Elections highlight many of the great things that our system of democracy is capable of producing. They also show off its weaknesses.
One of those weaknesses has been the acceleration of the trend toward the non-answer.
While this one has been around forever, politicians who abused it were once considered to be hacks, incapable of independent thought or diligent debate. Politicians who relied upon deflecting a legitimate question were thought to be dishonest.
Spinning a question off and then spouting a party line about a different topic in place of an answer insults the public’s intelligence.
There is no longer any shame in responding to a legitimate question by an MP in question period or reporters with a, “but the real question is …” or “what Canadians really want to know is….”
This tactic is a bait and switch that a politician uses in an attempt to redirect the attention of the viewer or listener away from a difficult subject and toward one that he believes will make him look better. In the process, he doesn’t admit a change of topic and pretends to still be answering or refuting the original question.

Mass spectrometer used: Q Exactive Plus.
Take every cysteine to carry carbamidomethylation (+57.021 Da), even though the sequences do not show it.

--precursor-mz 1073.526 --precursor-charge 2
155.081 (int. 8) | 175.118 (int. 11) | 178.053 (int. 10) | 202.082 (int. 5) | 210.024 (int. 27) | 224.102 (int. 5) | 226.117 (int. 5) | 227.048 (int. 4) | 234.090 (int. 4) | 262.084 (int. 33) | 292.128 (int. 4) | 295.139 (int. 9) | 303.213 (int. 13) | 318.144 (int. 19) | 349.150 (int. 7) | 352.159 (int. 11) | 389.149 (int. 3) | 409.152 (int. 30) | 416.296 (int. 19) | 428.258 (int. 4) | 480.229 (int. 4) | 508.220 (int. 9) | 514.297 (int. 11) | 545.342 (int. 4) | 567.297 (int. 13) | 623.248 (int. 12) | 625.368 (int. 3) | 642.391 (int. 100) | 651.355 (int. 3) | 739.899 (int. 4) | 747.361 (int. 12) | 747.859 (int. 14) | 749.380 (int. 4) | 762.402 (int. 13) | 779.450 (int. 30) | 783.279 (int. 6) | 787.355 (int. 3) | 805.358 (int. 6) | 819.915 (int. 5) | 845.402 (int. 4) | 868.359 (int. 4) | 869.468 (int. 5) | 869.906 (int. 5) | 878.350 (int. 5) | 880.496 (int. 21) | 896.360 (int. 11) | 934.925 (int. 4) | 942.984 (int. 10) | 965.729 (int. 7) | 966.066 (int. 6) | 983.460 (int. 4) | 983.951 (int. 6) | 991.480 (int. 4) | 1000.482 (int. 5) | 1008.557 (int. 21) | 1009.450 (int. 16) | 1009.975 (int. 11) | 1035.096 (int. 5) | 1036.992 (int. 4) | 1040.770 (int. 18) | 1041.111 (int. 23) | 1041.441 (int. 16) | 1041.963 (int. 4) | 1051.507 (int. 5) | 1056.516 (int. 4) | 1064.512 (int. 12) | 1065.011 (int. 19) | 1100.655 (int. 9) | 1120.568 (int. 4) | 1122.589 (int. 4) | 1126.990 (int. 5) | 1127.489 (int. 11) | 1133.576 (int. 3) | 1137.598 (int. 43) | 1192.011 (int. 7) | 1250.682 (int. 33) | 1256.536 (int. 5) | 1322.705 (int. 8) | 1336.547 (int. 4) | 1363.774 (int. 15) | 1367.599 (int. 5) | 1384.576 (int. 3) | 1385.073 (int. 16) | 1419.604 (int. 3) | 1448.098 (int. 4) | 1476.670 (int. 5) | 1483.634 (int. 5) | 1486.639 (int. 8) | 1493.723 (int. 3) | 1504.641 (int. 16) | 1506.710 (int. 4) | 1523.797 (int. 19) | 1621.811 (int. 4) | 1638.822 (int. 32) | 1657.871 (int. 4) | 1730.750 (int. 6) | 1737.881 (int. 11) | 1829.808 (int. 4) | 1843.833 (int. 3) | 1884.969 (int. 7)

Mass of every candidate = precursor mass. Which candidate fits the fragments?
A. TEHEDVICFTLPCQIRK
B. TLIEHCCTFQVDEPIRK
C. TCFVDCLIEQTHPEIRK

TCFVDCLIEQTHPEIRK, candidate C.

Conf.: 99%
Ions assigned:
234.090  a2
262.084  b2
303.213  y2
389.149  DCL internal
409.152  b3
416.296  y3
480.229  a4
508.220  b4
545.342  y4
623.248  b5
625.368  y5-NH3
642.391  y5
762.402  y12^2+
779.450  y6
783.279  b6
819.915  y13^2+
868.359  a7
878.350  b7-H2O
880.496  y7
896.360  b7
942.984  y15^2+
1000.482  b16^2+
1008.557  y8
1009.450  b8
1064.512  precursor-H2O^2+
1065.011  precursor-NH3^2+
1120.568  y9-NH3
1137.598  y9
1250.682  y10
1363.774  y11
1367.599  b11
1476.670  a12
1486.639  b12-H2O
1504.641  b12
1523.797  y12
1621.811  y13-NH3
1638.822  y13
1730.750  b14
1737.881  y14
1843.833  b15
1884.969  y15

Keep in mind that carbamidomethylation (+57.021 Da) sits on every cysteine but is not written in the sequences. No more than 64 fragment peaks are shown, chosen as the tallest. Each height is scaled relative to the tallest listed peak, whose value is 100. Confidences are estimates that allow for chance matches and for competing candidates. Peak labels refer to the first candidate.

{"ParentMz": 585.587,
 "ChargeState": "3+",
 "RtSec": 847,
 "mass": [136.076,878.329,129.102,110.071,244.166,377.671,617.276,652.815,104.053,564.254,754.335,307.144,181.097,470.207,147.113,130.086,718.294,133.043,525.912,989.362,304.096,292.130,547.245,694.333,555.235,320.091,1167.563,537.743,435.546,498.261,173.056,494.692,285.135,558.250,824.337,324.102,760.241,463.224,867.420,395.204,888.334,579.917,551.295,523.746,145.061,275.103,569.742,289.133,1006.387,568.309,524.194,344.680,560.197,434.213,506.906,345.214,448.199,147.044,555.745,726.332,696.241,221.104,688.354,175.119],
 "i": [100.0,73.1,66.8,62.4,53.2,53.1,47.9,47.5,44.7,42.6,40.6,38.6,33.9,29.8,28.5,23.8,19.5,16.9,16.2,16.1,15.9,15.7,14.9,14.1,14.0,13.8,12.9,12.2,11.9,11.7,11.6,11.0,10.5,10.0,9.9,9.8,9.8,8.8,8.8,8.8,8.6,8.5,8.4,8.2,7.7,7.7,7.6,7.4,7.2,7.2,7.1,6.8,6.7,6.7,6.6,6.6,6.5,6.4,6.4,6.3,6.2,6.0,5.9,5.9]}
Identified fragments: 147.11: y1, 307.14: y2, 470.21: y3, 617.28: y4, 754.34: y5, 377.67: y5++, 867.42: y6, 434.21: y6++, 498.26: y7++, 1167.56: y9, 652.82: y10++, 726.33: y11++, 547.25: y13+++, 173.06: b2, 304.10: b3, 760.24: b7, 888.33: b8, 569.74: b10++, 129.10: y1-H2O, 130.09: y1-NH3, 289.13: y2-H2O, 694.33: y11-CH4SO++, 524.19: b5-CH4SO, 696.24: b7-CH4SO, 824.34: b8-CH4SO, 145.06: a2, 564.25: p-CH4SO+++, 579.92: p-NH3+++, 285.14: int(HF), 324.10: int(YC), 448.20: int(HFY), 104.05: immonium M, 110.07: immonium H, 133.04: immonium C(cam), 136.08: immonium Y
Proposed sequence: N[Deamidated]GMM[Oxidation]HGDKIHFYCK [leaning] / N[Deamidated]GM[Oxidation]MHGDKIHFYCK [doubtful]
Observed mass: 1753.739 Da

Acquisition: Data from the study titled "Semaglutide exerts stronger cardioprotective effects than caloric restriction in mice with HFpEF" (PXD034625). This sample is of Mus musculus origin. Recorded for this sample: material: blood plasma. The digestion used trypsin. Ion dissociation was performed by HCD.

The media generally ignores the “answer” that this provides, but reporters are often granted only a single question, and the diversion tactic allows the politician an out.
During the move to end the Canadian Wheat Board’s marketing monopoly, the ministers of agriculture and trade and their parliamentary secretaries would preach the gospel of “marketing freedom” no matter what the question.
I experienced both ministers using the phrase out of the blue when I was raising questions about country-of-origin labelling and the Trans-Pacific Partnership this past summer, long after the CWB horse had left the barn. They appeared to be filling a quota of some kind.
Last week, the prime minister chose to answer a legitimate media question about why he was using the former mayor of Toronto and his brother, Doug, to rally his Conservative base in that region. It was a legitimate question, considering the shame the Fords have brought to Canada.
His answer was, “the economy….”
No matter who forms our national government this year, let’s all rally around the non-answer, and when we hear it from our leaders, give them our non-vote. Better they honestly answer or refuse to do so than waste our time and insult our intelligence.